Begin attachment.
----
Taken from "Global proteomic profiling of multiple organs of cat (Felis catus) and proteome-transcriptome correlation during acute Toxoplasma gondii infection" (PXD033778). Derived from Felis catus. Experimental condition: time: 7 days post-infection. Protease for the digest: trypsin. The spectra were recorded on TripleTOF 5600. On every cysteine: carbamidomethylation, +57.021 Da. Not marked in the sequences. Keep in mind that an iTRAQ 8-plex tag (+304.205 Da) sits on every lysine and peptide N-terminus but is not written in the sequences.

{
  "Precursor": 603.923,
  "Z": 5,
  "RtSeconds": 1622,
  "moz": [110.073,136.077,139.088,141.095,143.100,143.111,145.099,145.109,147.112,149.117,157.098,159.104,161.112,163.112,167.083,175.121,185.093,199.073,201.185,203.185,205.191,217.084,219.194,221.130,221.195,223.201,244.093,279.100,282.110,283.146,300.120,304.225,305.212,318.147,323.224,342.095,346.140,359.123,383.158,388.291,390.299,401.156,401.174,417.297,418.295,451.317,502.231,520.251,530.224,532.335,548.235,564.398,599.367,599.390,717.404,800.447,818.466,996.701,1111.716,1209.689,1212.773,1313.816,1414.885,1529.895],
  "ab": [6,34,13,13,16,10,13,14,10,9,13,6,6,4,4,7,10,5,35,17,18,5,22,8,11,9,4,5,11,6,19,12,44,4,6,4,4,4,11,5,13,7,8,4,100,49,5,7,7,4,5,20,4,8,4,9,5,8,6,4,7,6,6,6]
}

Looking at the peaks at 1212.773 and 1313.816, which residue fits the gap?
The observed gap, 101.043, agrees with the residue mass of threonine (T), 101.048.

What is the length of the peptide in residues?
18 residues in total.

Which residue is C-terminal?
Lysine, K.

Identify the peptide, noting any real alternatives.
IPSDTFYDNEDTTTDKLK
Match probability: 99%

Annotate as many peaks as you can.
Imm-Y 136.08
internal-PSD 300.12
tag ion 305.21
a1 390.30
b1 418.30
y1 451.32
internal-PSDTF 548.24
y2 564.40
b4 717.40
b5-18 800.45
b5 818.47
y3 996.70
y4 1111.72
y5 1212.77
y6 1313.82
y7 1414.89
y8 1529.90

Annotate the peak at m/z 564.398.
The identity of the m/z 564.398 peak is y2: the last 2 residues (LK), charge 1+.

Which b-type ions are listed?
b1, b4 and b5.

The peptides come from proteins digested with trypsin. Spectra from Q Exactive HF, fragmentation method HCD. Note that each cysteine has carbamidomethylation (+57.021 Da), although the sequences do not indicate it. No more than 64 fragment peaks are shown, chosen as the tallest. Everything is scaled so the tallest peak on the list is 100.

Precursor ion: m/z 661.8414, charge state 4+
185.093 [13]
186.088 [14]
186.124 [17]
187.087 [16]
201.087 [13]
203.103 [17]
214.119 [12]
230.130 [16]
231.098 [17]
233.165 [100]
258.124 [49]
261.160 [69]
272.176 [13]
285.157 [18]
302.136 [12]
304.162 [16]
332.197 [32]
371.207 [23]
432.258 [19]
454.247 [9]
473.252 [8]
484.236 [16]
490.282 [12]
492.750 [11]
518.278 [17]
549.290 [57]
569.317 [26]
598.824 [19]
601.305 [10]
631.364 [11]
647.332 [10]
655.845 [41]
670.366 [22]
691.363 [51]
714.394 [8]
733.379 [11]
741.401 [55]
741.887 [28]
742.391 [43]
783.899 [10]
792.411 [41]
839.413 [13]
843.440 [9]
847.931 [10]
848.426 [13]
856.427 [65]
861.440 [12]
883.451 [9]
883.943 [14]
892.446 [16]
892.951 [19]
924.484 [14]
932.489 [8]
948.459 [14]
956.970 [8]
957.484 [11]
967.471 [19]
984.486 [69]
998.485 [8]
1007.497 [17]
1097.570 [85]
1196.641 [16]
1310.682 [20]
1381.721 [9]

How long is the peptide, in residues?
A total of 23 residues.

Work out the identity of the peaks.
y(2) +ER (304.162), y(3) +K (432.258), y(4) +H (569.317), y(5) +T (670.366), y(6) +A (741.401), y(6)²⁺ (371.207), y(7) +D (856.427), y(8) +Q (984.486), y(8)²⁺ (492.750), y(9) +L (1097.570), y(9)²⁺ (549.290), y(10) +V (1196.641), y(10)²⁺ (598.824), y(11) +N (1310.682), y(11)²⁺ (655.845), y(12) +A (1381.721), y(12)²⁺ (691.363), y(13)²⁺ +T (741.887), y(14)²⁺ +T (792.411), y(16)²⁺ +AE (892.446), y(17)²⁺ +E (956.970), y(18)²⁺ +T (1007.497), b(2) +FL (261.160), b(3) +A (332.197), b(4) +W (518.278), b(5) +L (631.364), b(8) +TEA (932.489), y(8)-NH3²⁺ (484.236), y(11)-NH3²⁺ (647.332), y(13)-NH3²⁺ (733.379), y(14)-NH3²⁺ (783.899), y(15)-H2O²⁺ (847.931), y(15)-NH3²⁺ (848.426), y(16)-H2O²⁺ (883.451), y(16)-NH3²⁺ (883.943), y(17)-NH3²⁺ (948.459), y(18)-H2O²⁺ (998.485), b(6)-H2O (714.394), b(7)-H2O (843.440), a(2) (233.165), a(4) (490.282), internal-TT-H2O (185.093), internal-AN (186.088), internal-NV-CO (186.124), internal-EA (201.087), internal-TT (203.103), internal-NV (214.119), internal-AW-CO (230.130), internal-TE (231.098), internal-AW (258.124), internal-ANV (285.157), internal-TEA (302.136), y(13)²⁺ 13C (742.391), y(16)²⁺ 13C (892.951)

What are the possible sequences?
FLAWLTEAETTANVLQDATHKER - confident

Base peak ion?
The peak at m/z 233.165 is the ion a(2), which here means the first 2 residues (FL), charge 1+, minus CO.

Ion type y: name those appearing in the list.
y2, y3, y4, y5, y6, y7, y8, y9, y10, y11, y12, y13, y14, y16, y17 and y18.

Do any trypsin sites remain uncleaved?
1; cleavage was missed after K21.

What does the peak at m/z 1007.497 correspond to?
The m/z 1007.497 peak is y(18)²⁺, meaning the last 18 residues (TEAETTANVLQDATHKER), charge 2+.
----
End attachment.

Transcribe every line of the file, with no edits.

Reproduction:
Taken from "Global proteomic profiling of multiple organs of cat (Felis catus) and proteome-transcriptome correlation during acute Toxoplasma gondii infection" (PXD033778). Derived from Felis catus. Experimental condition: time: 7 days post-infection. Protease for the digest: trypsin. The spectra were recorded on TripleTOF 5600. On every cysteine: carbamidomethylation, +57.021 Da. Not marked in the sequences. Keep in mind that an iTRAQ 8-plex tag (+304.205 Da) sits on every lysine and peptide N-terminus but is not written in the sequences.

{
  "Precursor": 603.923,
  "Z": 5,
  "RtSeconds": 1622,
  "moz": [110.073,136.077,139.088,141.095,143.100,143.111,145.099,145.109,147.112,149.117,157.098,159.104,161.112,163.112,167.083,175.121,185.093,199.073,201.185,203.185,205.191,217.084,219.194,221.130,221.195,223.201,244.093,279.100,282.110,283.146,300.120,304.225,305.212,318.147,323.224,342.095,346.140,359.123,383.158,388.291,390.299,401.156,401.174,417.297,418.295,451.317,502.231,520.251,530.224,532.335,548.235,564.398,599.367,599.390,717.404,800.447,818.466,996.701,1111.716,1209.689,1212.773,1313.816,1414.885,1529.895],
  "ab": [6,34,13,13,16,10,13,14,10,9,13,6,6,4,4,7,10,5,35,17,18,5,22,8,11,9,4,5,11,6,19,12,44,4,6,4,4,4,11,5,13,7,8,4,100,49,5,7,7,4,5,20,4,8,4,9,5,8,6,4,7,6,6,6]
}

Looking at the peaks at 1212.773 and 1313.816, which residue fits the gap?
The observed gap, 101.043, agrees with the residue mass of threonine (T), 101.048.

What is the length of the peptide in residues?
18 residues in total.

Which residue is C-terminal?
Lysine, K.

Identify the peptide, noting any real alternatives.
IPSDTFYDNEDTTTDKLK
Match probability: 99%

Annotate as many peaks as you can.
Imm-Y 136.08
internal-PSD 300.12
tag ion 305.21
a1 390.30
b1 418.30
y1 451.32
internal-PSDTF 548.24
y2 564.40
b4 717.40
b5-18 800.45
b5 818.47
y3 996.70
y4 1111.72
y5 1212.77
y6 1313.82
y7 1414.89
y8 1529.90

Annotate the peak at m/z 564.398.
The identity of the m/z 564.398 peak is y2: the last 2 residues (LK), charge 1+.

Which b-type ions are listed?
b1, b4 and b5.

The peptides come from proteins digested with trypsin. Spectra from Q Exactive HF, fragmentation method HCD. Note that each cysteine has carbamidomethylation (+57.021 Da), although the sequences do not indicate it. No more than 64 fragment peaks are shown, chosen as the tallest. Everything is scaled so the tallest peak on the list is 100.

Precursor ion: m/z 661.8414, charge state 4+
185.093 [13]
186.088 [14]
186.124 [17]
187.087 [16]
201.087 [13]
203.103 [17]
214.119 [12]
230.130 [16]
231.098 [17]
233.165 [100]
258.124 [49]
261.160 [69]
272.176 [13]
285.157 [18]
302.136 [12]
304.162 [16]
332.197 [32]
371.207 [23]
432.258 [19]
454.247 [9]
473.252 [8]
484.236 [16]
490.282 [12]
492.750 [11]
518.278 [17]
549.290 [57]
569.317 [26]
598.824 [19]
601.305 [10]
631.364 [11]
647.332 [10]
655.845 [41]
670.366 [22]
691.363 [51]
714.394 [8]
733.379 [11]
741.401 [55]
741.887 [28]
742.391 [43]
783.899 [10]
792.411 [41]
839.413 [13]
843.440 [9]
847.931 [10]
848.426 [13]
856.427 [65]
861.440 [12]
883.451 [9]
883.943 [14]
892.446 [16]
892.951 [19]
924.484 [14]
932.489 [8]
948.459 [14]
956.970 [8]
957.484 [11]
967.471 [19]
984.486 [69]
998.485 [8]
1007.497 [17]
1097.570 [85]
1196.641 [16]
1310.682 [20]
1381.721 [9]

How long is the peptide, in residues?
A total of 23 residues.

Work out the identity of the peaks.
y(2) +ER (304.162), y(3) +K (432.258), y(4) +H (569.317), y(5) +T (670.366), y(6) +A (741.401), y(6)²⁺ (371.207), y(7) +D (856.427), y(8) +Q (984.486), y(8)²⁺ (492.750), y(9) +L (1097.570), y(9)²⁺ (549.290), y(10) +V (1196.641), y(10)²⁺ (598.824), y(11) +N (1310.682), y(11)²⁺ (655.845), y(12) +A (1381.721), y(12)²⁺ (691.363), y(13)²⁺ +T (741.887), y(14)²⁺ +T (792.411), y(16)²⁺ +AE (892.446), y(17)²⁺ +E (956.970), y(18)²⁺ +T (1007.497), b(2) +FL (261.160), b(3) +A (332.197), b(4) +W (518.278), b(5) +L (631.364), b(8) +TEA (932.489), y(8)-NH3²⁺ (484.236), y(11)-NH3²⁺ (647.332), y(13)-NH3²⁺ (733.379), y(14)-NH3²⁺ (783.899), y(15)-H2O²⁺ (847.931), y(15)-NH3²⁺ (848.426), y(16)-H2O²⁺ (883.451), y(16)-NH3²⁺ (883.943), y(17)-NH3²⁺ (948.459), y(18)-H2O²⁺ (998.485), b(6)-H2O (714.394), b(7)-H2O (843.440), a(2) (233.165), a(4) (490.282), internal-TT-H2O (185.093), internal-AN (186.088), internal-NV-CO (186.124), internal-EA (201.087), internal-TT (203.103), internal-NV (214.119), internal-AW-CO (230.130), internal-TE (231.098), internal-AW (258.124), internal-ANV (285.157), internal-TEA (302.136), y(13)²⁺ 13C (742.391), y(16)²⁺ 13C (892.951)

What are the possible sequences?
FLAWLTEAETTANVLQDATHKER - confident

Base peak ion?
The peak at m/z 233.165 is the ion a(2), which here means the first 2 residues (FL), charge 1+, minus CO.

Ion type y: name those appearing in the list.
y2, y3, y4, y5, y6, y7, y8, y9, y10, y11, y12, y13, y14, y16, y17 and y18.

Do any trypsin sites remain uncleaved?
1; cleavage was missed after K21.

What does the peak at m/z 1007.497 correspond to?
The m/z 1007.497 peak is y(18)²⁺, meaning the last 18 residues (TEAETTANVLQDATHKER), charge 2+.